Jump to content


  • Content count

  • Joined

  • Last visited

About Fjodrik

  • Rank

Profile Information

  • Gender
  • Interests
    Rise and fall of the great powers

Recent Profile Visitors

The recent visitors block is disabled and is not being shown to other users.

  1. So is, really, the the idea of discrete "state types" (eg, most absolutist monarchies retained some parts of feudalism). Or, rather, they are models. However, a progression that isn't bullshit is the move towards (1) well-defined territorial states with an (2) abstract, rather than personal ruler and (3) supreme access to resources. This makes the comparison between Westeros and Europe quite difficult. Despite obvious feudalism, Westeros has a lot of early modern traits (which is, at times, a bit difficult to explain). The series finale was, of course, a bit silly and a bit naïve, but I think idea of an elected king was a good move. There will, of course, still be a game of thrones, but since there is bound to be an election ever so often, I believe the reasons for a total, destructive war will be less. You cannot rule out the power play, maybe not even wars, but you can make the conflict less destructive, build institutions that will survive it etc. (I don't understand why the council accepted to elect someone from another kingdom as king, though, or why the Starks were given three seats in the Great Council).
  2. I'm enjoying it right now. Embarrassed to say, I haven't read it before.
  3. I think Niall Ferguson has an elegant explanation:
  4. Indeed. I've always considered the size of Westeros to be a design mistake that GRRM was unable to renege on, but quite frequently gloss over (D&D even more so). (In 1814, as the age of absolutism drew it's last breaths, my town didn't send any representatives to the national assembly where our national Constitution was written, because the winter was cold and the fjord froze. This was about 400 air kilometers away, or, the length of the Wall. Might have been different with ravens.) Westeros is far too big, but remarkably culturally coherent: One language, stable religions even with a very weak religious authority, almost identical political structure in most of the kingdoms, identical traditions and so on. It's almost like you've had absolutism already.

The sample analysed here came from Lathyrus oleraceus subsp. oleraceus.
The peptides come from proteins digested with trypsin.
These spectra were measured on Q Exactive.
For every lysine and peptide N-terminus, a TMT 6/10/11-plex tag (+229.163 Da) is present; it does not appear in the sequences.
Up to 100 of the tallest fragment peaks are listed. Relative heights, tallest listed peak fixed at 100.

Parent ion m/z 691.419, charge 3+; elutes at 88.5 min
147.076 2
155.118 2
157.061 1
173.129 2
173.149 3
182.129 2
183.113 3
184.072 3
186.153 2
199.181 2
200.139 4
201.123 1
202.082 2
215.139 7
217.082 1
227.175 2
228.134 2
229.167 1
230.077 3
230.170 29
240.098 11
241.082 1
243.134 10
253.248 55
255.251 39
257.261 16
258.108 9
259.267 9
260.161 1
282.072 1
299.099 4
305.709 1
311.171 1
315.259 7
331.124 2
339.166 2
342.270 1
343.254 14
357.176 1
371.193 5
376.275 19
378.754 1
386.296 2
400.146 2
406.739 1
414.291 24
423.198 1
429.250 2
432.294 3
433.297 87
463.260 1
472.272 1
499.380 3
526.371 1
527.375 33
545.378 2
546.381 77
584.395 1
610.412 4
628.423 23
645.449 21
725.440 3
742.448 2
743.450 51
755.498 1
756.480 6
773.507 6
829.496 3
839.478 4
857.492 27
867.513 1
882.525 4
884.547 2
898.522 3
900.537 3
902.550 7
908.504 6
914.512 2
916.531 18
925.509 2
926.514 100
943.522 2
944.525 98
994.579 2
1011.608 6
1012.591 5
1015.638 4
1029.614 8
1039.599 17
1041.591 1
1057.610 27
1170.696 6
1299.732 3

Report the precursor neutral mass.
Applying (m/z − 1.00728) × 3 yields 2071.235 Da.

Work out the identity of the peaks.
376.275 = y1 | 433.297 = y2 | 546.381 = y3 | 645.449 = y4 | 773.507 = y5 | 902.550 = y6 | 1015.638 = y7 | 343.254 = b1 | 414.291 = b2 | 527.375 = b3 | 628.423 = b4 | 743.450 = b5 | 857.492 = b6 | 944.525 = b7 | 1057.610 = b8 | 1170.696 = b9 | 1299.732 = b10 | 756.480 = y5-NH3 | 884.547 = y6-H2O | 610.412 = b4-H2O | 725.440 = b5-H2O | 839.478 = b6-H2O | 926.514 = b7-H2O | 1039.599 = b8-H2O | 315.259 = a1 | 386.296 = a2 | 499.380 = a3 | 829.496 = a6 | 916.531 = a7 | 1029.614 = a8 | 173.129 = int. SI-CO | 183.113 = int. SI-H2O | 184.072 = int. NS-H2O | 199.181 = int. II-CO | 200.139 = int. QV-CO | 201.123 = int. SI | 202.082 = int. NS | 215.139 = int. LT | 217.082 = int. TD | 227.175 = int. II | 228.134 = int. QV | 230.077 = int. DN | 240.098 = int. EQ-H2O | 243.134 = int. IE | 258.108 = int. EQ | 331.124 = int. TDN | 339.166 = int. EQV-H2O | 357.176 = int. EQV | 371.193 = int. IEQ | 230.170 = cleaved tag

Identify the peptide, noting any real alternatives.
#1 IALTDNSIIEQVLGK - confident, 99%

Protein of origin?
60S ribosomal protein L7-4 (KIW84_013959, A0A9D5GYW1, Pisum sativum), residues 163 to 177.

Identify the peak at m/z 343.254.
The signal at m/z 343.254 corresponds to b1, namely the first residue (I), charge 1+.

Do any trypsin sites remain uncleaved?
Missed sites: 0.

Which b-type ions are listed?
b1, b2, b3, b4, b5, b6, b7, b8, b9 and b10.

5. I totally agree. In a way, you have a kind of absolutism when the ruler have enough firepower to take on everyone else alone. Worst case, Daenerys could rule from Dragonstone demanding that all high lords bend the knee under the constant threat of dragonfire. She could use this power to build up a system for promulgating law and claiming taxes, paving the way for a stable absolutist rule in Westeros. Until Drogon dies. Better yet, perhaps, to make sure there are some form of "consent". An emperor elected by the high nobility is one route. A more strategic route might be to have some kind of diet/parliament of high and lesser houses, agreeing to taxes and war (and so on). We need to break the power of the high lords. But remember, while absolutism was a success in continental Europe, it did not work well in the Ottoman Empire, or Russia, in the long run. While the absolutist kingdoms of Europe were stable, this was because it enabled the rulers to command large(r) resources in order to go to war (eg. Sweden and Preussen). In Europe, the absolutist kingdoms fought each other (small-scale warfare) and had the constant threat from the east. So: You can't assume that the (western) European way is the "golden way to peace and prosperity".
  6. Fjodrik

    What Is Left to Rule?

    A divided Westeros might be a good idea. The viable futures are either that, an elected regent or some kind of domination by the strongest power.
  7. Fjodrik

    [Beware- SPOILERS] Regarding Jon Snow

    It is not about "modern day democracy". The problem in Westeros is how to stabilize an empire won by conquest. It would be worth looking into some way of giving the real powers (ie, the noble families) some real influence, so we could somehow lessen the stakes in the game of thrones. A council institution is a place to start. Take a look at the dano-norwegian "Håndfestning" (1449-1660).